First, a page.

Grits and Tamales

Life in the Deep South, by Gabriel Aguilera

Category Archives: Arts

Read Bob Dylan’s Nobel Prize in Literature Banquet Speech – Rolling Stone

http://www.rollingstone.com/music/news/read-bob-dylans-nobel-prize-in-literature-banquet-speech-w455059

Good evening, everyone. I extend my warmest greetings to the members of the Swedish Academy and to all of the other distinguished guests in attendance tonight.

I’m sorry I can’t be with you in person, but please know that I am most definitely with you in spirit and honored to be receiving such a prestigious prize. Being awarded the Nobel Prize for Literature is something I never could have imagined or seen coming. From an early age, I’ve been familiar with and reading and absorbing the works of those who were deemed worthy of such a distinction: Kipling, Shaw, Thomas Mann, Pearl Buck, Albert Camus, Hemingway. These giants of literature whose works are taught in the schoolroom, housed in libraries around the world and spoken of in reverent tones have always made a deep impression. That I now join the names on such a list is truly beyond words.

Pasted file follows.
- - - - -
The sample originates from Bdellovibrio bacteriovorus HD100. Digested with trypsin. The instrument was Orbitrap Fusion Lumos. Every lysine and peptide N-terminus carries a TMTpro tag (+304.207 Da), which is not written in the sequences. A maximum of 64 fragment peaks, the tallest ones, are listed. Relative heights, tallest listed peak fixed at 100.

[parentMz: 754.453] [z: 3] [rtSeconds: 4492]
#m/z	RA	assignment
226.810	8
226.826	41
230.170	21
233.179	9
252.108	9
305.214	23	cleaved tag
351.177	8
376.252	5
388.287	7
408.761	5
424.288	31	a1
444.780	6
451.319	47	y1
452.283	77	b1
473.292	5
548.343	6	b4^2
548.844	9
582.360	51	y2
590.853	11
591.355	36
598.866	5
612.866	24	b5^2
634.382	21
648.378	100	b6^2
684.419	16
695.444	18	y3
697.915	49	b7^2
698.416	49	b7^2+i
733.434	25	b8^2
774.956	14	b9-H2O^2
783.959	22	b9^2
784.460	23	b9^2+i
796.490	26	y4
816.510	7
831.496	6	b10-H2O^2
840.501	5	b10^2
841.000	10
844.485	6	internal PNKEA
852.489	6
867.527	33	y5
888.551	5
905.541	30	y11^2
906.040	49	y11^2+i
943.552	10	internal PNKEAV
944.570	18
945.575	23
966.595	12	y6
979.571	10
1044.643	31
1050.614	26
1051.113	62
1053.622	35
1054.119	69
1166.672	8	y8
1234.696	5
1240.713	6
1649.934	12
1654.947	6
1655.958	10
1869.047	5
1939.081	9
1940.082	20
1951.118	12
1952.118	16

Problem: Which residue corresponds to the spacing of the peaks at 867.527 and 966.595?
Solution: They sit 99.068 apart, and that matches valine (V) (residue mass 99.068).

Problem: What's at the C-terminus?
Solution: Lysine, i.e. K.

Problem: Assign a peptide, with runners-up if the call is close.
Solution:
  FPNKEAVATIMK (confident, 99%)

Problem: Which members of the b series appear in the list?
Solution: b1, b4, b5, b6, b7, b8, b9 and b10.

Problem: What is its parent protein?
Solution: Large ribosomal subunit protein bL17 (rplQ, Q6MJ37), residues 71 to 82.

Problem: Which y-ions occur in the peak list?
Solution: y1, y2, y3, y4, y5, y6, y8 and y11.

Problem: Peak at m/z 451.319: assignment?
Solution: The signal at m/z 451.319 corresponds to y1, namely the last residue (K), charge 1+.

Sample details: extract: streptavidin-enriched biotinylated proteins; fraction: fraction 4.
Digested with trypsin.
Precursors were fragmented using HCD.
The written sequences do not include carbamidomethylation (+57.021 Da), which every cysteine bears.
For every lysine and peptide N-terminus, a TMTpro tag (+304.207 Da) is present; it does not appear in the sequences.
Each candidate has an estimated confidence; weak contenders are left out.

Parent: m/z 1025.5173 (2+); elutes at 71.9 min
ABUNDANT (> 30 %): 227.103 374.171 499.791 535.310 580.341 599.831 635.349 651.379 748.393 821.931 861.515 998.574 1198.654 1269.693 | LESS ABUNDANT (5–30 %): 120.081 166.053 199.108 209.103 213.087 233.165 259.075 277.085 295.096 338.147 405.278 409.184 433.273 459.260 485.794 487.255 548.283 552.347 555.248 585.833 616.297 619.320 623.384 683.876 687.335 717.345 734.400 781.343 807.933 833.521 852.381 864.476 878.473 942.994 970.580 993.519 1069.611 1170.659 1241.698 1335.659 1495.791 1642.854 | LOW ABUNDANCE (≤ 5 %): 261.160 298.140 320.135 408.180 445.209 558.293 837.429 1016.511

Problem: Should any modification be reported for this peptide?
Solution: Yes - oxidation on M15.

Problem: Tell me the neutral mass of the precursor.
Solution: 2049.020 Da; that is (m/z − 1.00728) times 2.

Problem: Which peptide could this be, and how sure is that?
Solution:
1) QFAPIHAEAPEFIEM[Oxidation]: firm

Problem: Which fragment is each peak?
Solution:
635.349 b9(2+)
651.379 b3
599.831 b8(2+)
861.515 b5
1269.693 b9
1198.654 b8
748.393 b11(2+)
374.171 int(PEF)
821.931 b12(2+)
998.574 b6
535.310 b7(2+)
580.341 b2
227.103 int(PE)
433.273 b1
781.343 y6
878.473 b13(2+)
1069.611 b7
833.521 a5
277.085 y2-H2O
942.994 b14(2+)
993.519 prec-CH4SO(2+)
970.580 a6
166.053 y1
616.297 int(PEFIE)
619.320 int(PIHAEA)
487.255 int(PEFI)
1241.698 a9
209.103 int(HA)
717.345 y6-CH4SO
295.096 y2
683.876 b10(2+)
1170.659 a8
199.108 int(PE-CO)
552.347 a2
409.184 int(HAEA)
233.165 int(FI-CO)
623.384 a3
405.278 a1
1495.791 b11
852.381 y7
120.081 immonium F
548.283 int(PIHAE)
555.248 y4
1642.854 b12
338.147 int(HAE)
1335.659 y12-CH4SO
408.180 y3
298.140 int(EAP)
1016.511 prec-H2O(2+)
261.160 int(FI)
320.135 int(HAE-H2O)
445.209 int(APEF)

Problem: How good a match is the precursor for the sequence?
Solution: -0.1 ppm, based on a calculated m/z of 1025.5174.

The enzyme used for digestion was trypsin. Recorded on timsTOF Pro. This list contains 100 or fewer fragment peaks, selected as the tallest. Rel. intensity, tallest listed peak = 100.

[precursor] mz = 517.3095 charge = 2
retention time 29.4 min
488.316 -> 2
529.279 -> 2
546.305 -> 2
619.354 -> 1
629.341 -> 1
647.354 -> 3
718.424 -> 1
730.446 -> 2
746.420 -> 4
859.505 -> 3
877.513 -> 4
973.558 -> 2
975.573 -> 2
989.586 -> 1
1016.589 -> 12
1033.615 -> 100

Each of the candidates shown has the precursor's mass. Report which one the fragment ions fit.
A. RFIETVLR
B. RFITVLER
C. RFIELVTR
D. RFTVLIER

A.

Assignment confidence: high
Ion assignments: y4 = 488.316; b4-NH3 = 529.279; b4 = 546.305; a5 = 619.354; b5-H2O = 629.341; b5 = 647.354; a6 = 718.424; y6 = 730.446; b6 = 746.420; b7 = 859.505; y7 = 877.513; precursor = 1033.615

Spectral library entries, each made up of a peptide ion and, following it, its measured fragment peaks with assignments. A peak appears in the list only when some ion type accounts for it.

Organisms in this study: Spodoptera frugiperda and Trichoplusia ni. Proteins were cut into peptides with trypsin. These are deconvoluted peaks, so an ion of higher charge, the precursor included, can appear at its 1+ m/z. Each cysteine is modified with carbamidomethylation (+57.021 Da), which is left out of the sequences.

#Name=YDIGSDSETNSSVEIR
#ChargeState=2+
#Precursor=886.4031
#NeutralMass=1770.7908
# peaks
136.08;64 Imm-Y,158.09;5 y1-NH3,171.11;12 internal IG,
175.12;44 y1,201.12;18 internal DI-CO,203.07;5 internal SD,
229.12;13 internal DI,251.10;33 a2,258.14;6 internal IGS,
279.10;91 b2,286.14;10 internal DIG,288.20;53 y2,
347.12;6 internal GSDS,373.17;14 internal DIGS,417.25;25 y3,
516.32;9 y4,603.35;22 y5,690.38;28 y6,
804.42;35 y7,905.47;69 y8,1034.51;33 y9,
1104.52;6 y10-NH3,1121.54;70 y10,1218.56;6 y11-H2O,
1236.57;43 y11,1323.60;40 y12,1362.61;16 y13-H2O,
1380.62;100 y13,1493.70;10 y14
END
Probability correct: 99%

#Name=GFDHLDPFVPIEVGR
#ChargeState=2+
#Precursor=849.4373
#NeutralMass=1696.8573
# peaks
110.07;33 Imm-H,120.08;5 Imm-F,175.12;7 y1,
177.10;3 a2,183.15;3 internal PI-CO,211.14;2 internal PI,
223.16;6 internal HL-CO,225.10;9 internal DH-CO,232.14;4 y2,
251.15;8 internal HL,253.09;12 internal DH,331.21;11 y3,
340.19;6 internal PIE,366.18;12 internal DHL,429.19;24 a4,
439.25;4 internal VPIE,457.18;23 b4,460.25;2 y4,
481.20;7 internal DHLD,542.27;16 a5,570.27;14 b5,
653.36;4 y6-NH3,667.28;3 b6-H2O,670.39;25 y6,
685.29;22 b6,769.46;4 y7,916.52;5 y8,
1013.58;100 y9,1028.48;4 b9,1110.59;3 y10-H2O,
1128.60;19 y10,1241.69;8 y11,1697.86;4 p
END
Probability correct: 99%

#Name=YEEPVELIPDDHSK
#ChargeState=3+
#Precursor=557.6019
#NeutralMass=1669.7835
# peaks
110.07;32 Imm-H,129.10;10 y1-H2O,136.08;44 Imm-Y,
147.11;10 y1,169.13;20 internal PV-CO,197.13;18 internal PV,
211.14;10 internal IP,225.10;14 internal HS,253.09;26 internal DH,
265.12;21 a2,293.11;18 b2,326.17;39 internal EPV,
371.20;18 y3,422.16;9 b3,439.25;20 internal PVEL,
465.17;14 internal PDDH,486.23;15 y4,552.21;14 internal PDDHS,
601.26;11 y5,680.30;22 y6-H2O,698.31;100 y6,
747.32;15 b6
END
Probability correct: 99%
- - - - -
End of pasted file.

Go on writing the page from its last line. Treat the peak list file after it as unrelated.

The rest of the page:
I don’t know if these men and women ever thought of the Nobel honor for themselves, but I suppose that anyone writing a book, or a poem, or a play anywhere in the world might harbor that secret dream deep down inside. It’s probably buried so deep that they don’t even know it’s there.

If someone had ever told me that I had the slightest chance of winning the Nobel Prize, I would have to think that I’d have about the same odds as standing on the moon. In fact, during the year I was born and for a few years after, there wasn’t anyone in the world who was considered good enough to win this Nobel Prize. So, I recognize that I am in very rare company, to say the least.

I was out on the road when I received this surprising news, and it took me more than a few minutes to properly process it. I began to think about William Shakespeare, the great literary figure. I would reckon he thought of himself as a dramatist. The thought that he was writing literature couldn’t have entered his head. His words were written for the stage. Meant to be spoken not read. When he was writing Hamlet, I’m sure he was thinking about a lot of different things: “Who’re the right actors for these roles?” “How should this be staged?” “Do I really want to set this in Denmark?” His creative vision and ambitions were no doubt at the forefront of his mind, but there were also more mundane matters to consider and deal with. “Is the financing in place?” “Are there enough good seats for my patrons?” “Where am I going to get a human skull?” I would bet that the farthest thing from Shakespeare’s mind was the question “Is this literature?”